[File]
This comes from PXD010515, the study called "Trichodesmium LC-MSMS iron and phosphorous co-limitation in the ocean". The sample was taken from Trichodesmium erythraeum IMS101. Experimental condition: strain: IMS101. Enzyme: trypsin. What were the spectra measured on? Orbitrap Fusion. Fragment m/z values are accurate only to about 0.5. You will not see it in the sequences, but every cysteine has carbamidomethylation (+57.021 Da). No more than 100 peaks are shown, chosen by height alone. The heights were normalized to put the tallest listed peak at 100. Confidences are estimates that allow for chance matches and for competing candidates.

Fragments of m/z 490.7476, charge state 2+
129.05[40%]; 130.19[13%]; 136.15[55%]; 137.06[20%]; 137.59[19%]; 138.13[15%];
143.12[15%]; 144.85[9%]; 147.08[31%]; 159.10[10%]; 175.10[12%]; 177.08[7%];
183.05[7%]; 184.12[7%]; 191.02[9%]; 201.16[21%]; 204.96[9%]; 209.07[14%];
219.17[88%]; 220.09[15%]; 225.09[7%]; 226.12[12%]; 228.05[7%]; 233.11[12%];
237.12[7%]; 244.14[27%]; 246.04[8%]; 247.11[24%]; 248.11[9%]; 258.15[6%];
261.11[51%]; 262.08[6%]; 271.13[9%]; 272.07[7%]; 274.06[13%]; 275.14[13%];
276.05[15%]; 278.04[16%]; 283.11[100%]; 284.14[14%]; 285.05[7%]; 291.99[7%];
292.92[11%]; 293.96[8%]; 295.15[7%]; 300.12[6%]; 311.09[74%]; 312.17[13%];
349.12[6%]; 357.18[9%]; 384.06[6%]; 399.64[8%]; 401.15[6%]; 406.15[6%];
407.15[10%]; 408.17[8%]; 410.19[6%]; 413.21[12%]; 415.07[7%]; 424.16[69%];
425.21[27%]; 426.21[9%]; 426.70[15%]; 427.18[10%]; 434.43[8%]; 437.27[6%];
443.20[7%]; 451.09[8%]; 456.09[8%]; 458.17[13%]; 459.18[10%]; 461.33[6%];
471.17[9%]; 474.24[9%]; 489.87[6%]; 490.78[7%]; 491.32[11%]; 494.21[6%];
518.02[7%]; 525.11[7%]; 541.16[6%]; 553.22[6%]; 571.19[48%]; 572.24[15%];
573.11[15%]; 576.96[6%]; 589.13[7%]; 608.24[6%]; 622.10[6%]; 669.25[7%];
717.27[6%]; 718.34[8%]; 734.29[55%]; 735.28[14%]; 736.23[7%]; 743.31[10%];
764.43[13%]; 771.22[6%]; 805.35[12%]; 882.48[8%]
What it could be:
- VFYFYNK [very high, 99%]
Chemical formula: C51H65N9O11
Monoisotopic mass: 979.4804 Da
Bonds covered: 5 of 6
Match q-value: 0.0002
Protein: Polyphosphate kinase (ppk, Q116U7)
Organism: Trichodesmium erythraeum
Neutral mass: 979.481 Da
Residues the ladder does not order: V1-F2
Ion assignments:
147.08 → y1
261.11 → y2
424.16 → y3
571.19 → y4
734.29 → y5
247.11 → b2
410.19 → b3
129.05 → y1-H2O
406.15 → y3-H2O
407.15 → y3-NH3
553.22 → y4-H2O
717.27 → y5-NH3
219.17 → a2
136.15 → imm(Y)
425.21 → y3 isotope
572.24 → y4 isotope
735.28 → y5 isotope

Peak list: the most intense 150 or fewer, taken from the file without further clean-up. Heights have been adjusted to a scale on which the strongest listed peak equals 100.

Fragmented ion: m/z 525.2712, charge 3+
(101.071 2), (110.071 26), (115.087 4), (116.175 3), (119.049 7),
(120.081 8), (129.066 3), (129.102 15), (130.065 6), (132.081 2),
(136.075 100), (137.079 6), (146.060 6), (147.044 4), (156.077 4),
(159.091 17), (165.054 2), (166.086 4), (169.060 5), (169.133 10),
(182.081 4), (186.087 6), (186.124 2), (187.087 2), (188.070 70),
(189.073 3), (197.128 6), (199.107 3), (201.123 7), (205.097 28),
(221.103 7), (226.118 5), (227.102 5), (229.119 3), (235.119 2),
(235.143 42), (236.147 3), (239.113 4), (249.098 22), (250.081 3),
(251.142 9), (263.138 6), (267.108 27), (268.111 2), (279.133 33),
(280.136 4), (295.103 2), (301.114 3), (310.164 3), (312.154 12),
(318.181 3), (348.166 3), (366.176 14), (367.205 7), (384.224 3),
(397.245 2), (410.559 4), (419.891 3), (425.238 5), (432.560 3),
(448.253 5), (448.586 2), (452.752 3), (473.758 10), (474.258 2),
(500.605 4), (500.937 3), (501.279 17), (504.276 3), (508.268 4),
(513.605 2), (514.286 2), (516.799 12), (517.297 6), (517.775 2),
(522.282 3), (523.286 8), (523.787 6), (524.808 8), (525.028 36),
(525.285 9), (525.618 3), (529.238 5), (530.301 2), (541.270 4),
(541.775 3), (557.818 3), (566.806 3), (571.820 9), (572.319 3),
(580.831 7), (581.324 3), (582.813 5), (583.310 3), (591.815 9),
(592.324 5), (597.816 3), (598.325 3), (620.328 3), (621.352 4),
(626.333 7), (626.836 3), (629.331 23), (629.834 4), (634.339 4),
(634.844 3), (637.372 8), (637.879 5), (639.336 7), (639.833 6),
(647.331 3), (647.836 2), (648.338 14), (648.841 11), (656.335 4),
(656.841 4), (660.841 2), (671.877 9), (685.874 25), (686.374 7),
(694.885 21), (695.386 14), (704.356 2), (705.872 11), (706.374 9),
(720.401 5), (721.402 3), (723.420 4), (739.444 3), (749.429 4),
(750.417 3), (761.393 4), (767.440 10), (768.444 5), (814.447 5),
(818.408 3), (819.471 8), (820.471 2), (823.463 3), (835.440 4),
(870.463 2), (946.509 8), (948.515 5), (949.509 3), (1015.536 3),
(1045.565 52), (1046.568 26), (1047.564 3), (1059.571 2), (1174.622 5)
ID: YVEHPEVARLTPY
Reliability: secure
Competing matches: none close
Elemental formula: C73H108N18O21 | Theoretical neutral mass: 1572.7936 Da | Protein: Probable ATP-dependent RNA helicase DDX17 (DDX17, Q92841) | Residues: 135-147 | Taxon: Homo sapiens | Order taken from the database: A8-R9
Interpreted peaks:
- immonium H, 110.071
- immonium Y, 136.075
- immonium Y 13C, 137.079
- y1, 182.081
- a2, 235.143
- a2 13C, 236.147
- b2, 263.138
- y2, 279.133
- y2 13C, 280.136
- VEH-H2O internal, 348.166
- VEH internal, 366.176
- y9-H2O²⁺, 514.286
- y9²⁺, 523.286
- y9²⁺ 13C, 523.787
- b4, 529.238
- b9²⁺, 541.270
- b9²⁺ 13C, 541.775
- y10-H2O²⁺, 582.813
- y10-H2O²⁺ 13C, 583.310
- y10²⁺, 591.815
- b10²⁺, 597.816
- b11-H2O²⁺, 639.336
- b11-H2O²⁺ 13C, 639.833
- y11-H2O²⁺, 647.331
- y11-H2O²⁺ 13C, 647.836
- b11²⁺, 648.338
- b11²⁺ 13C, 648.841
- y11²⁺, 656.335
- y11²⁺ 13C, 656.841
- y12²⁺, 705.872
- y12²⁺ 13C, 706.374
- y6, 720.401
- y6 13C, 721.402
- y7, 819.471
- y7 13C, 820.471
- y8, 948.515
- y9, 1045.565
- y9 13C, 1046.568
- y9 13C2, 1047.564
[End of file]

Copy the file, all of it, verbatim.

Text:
This comes from PXD010515, the study called "Trichodesmium LC-MSMS iron and phosphorous co-limitation in the ocean". The sample was taken from Trichodesmium erythraeum IMS101. Experimental condition: strain: IMS101. Enzyme: trypsin. What were the spectra measured on? Orbitrap Fusion. Fragment m/z values are accurate only to about 0.5. You will not see it in the sequences, but every cysteine has carbamidomethylation (+57.021 Da). No more than 100 peaks are shown, chosen by height alone. The heights were normalized to put the tallest listed peak at 100. Confidences are estimates that allow for chance matches and for competing candidates.

Fragments of m/z 490.7476, charge state 2+
129.05[40%]; 130.19[13%]; 136.15[55%]; 137.06[20%]; 137.59[19%]; 138.13[15%];
143.12[15%]; 144.85[9%]; 147.08[31%]; 159.10[10%]; 175.10[12%]; 177.08[7%];
183.05[7%]; 184.12[7%]; 191.02[9%]; 201.16[21%]; 204.96[9%]; 209.07[14%];
219.17[88%]; 220.09[15%]; 225.09[7%]; 226.12[12%]; 228.05[7%]; 233.11[12%];
237.12[7%]; 244.14[27%]; 246.04[8%]; 247.11[24%]; 248.11[9%]; 258.15[6%];
261.11[51%]; 262.08[6%]; 271.13[9%]; 272.07[7%]; 274.06[13%]; 275.14[13%];
276.05[15%]; 278.04[16%]; 283.11[100%]; 284.14[14%]; 285.05[7%]; 291.99[7%];
292.92[11%]; 293.96[8%]; 295.15[7%]; 300.12[6%]; 311.09[74%]; 312.17[13%];
349.12[6%]; 357.18[9%]; 384.06[6%]; 399.64[8%]; 401.15[6%]; 406.15[6%];
407.15[10%]; 408.17[8%]; 410.19[6%]; 413.21[12%]; 415.07[7%]; 424.16[69%];
425.21[27%]; 426.21[9%]; 426.70[15%]; 427.18[10%]; 434.43[8%]; 437.27[6%];
443.20[7%]; 451.09[8%]; 456.09[8%]; 458.17[13%]; 459.18[10%]; 461.33[6%];
471.17[9%]; 474.24[9%]; 489.87[6%]; 490.78[7%]; 491.32[11%]; 494.21[6%];
518.02[7%]; 525.11[7%]; 541.16[6%]; 553.22[6%]; 571.19[48%]; 572.24[15%];
573.11[15%]; 576.96[6%]; 589.13[7%]; 608.24[6%]; 622.10[6%]; 669.25[7%];
717.27[6%]; 718.34[8%]; 734.29[55%]; 735.28[14%]; 736.23[7%]; 743.31[10%];
764.43[13%]; 771.22[6%]; 805.35[12%]; 882.48[8%]
What it could be:
- VFYFYNK [very high, 99%]
Chemical formula: C51H65N9O11
Monoisotopic mass: 979.4804 Da
Bonds covered: 5 of 6
Match q-value: 0.0002
Protein: Polyphosphate kinase (ppk, Q116U7)
Organism: Trichodesmium erythraeum
Neutral mass: 979.481 Da
Residues the ladder does not order: V1-F2
Ion assignments:
147.08 → y1
261.11 → y2
424.16 → y3
571.19 → y4
734.29 → y5
247.11 → b2
410.19 → b3
129.05 → y1-H2O
406.15 → y3-H2O
407.15 → y3-NH3
553.22 → y4-H2O
717.27 → y5-NH3
219.17 → a2
136.15 → imm(Y)
425.21 → y3 isotope
572.24 → y4 isotope
735.28 → y5 isotope

Peak list: the most intense 150 or fewer, taken from the file without further clean-up. Heights have been adjusted to a scale on which the strongest listed peak equals 100.

Fragmented ion: m/z 525.2712, charge 3+
(101.071 2), (110.071 26), (115.087 4), (116.175 3), (119.049 7),
(120.081 8), (129.066 3), (129.102 15), (130.065 6), (132.081 2),
(136.075 100), (137.079 6), (146.060 6), (147.044 4), (156.077 4),
(159.091 17), (165.054 2), (166.086 4), (169.060 5), (169.133 10),
(182.081 4), (186.087 6), (186.124 2), (187.087 2), (188.070 70),
(189.073 3), (197.128 6), (199.107 3), (201.123 7), (205.097 28),
(221.103 7), (226.118 5), (227.102 5), (229.119 3), (235.119 2),
(235.143 42), (236.147 3), (239.113 4), (249.098 22), (250.081 3),
(251.142 9), (263.138 6), (267.108 27), (268.111 2), (279.133 33),
(280.136 4), (295.103 2), (301.114 3), (310.164 3), (312.154 12),
(318.181 3), (348.166 3), (366.176 14), (367.205 7), (384.224 3),
(397.245 2), (410.559 4), (419.891 3), (425.238 5), (432.560 3),
(448.253 5), (448.586 2), (452.752 3), (473.758 10), (474.258 2),
(500.605 4), (500.937 3), (501.279 17), (504.276 3), (508.268 4),
(513.605 2), (514.286 2), (516.799 12), (517.297 6), (517.775 2),
(522.282 3), (523.286 8), (523.787 6), (524.808 8), (525.028 36),
(525.285 9), (525.618 3), (529.238 5), (530.301 2), (541.270 4),
(541.775 3), (557.818 3), (566.806 3), (571.820 9), (572.319 3),
(580.831 7), (581.324 3), (582.813 5), (583.310 3), (591.815 9),
(592.324 5), (597.816 3), (598.325 3), (620.328 3), (621.352 4),
(626.333 7), (626.836 3), (629.331 23), (629.834 4), (634.339 4),
(634.844 3), (637.372 8), (637.879 5), (639.336 7), (639.833 6),
(647.331 3), (647.836 2), (648.338 14), (648.841 11), (656.335 4),
(656.841 4), (660.841 2), (671.877 9), (685.874 25), (686.374 7),
(694.885 21), (695.386 14), (704.356 2), (705.872 11), (706.374 9),
(720.401 5), (721.402 3), (723.420 4), (739.444 3), (749.429 4),
(750.417 3), (761.393 4), (767.440 10), (768.444 5), (814.447 5),
(818.408 3), (819.471 8), (820.471 2), (823.463 3), (835.440 4),
(870.463 2), (946.509 8), (948.515 5), (949.509 3), (1015.536 3),
(1045.565 52), (1046.568 26), (1047.564 3), (1059.571 2), (1174.622 5)
ID: YVEHPEVARLTPY
Reliability: secure
Competing matches: none close
Elemental formula: C73H108N18O21 | Theoretical neutral mass: 1572.7936 Da | Protein: Probable ATP-dependent RNA helicase DDX17 (DDX17, Q92841) | Residues: 135-147 | Taxon: Homo sapiens | Order taken from the database: A8-R9
Interpreted peaks:
- immonium H, 110.071
- immonium Y, 136.075
- immonium Y 13C, 137.079
- y1, 182.081
- a2, 235.143
- a2 13C, 236.147
- b2, 263.138
- y2, 279.133
- y2 13C, 280.136
- VEH-H2O internal, 348.166
- VEH internal, 366.176
- y9-H2O²⁺, 514.286
- y9²⁺, 523.286
- y9²⁺ 13C, 523.787
- b4, 529.238
- b9²⁺, 541.270
- b9²⁺ 13C, 541.775
- y10-H2O²⁺, 582.813
- y10-H2O²⁺ 13C, 583.310
- y10²⁺, 591.815
- b10²⁺, 597.816
- b11-H2O²⁺, 639.336
- b11-H2O²⁺ 13C, 639.833
- y11-H2O²⁺, 647.331
- y11-H2O²⁺ 13C, 647.836
- b11²⁺, 648.338
- b11²⁺ 13C, 648.841
- y11²⁺, 656.335
- y11²⁺ 13C, 656.841
- y12²⁺, 705.872
- y12²⁺ 13C, 706.374
- y6, 720.401
- y6 13C, 721.402
- y7, 819.471
- y7 13C, 820.471
- y8, 948.515
- y9, 1045.565
- y9 13C, 1046.568
- y9 13C2, 1047.564